Using noninvasive cerebral oximetry during prehospital triage was a quick way to detect large artery occlusion (LAO), paving the way for the better selection of stroke patients going to comprehensive stroke centers for endovascular therapy, one center reported.
The finding that a relatively large difference in oxygen saturation exists between brain hemispheres (ΔBrSO2) could be an indicator of LAO stroke, according to Alexander Flint, MD, PhD, of Kaiser Permanente in Redwood City, California, and colleagues. There was an 8.3% interhemispheric difference among those who did have an LAO, as opposed to those with versus small artery stroke (0.4%), hemorrhagic stroke (0.4%), and no stroke (0.2%, P<0.001).
Setting a ΔBrSO2 threshold at -3% made it possible to pick out LAOs with 84.2% sensitivity and 70% specificity (area under the curve 0.77, 95% CI 0.67-0.88), they found in their pilot study. When Flint’s group considered the G-FAST clinical score (threshold 3+) in addition to the ΔBrSO2 measure, the new model specificity improved to 90% with no change in sensitivity (AUC 0.88, 95% CI 0.79-0.97), they reported in Stroke.
This is one way to better determine which patients need to go to an endovascular-capable hospital and which are fit for treatment at a primary stroke center, the authors suggested. Endovascular stroke therapy corrected the imbalance in brain oxygen saturation among 16 out of 19 LAO patients.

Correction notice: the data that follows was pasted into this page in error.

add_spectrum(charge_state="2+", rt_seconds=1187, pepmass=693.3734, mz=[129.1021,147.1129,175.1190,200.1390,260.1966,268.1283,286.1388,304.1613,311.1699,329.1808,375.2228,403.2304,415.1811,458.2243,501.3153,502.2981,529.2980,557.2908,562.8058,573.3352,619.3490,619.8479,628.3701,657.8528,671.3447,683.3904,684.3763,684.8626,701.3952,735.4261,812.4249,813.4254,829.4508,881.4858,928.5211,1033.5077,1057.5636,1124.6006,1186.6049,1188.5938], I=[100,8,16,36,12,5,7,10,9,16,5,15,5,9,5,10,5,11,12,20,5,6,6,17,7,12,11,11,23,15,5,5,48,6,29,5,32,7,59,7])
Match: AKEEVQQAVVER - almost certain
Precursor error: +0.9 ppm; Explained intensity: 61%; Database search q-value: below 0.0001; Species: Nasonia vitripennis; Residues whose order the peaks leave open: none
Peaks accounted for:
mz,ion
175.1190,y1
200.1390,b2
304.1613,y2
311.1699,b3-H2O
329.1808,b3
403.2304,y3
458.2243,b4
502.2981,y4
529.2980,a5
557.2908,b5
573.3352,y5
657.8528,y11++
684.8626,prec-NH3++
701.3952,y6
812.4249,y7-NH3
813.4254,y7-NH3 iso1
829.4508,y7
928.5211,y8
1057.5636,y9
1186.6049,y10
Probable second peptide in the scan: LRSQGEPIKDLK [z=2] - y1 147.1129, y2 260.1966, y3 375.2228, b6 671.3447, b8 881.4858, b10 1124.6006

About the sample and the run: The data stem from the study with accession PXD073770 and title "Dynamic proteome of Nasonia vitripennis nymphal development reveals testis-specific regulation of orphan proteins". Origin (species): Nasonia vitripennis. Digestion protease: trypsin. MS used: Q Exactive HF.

Near-infrared spectroscopy-based cerebral oximetry was performed using Medtronic’s INVOS monitor in this prospective study of 69 patients. Clinicians at a comprehensive stroke center placed small adhesive sensors on symmetrical forehead locations to detect anterior circulation LAOs.
“The approach tested here is clinically well established, with regulatory approval for many years. The monitor takes only 1 to 2 minutes to obtain measurements and is quite straightforward to deploy (in our experience, <10 minutes of in-service training was required for physicians, nursing staff, or technicians to learn to use the device)," Flint's group wrote.
A pilot study performed in hospitalized patients showed that this experience may necessarily not be applicable to the prehospital triage population. “Next steps to further evaluate this approach will require assessment using unselected suspected stroke subjects in the emergency department and prehospital environments,” according to the investigators.
Another limitation relates to the nature of the device used: hair gets in the way of its sensors, leaving large parts of the head unmeasurable.
Flint and co-authors disclosed no relevant relationships with industry.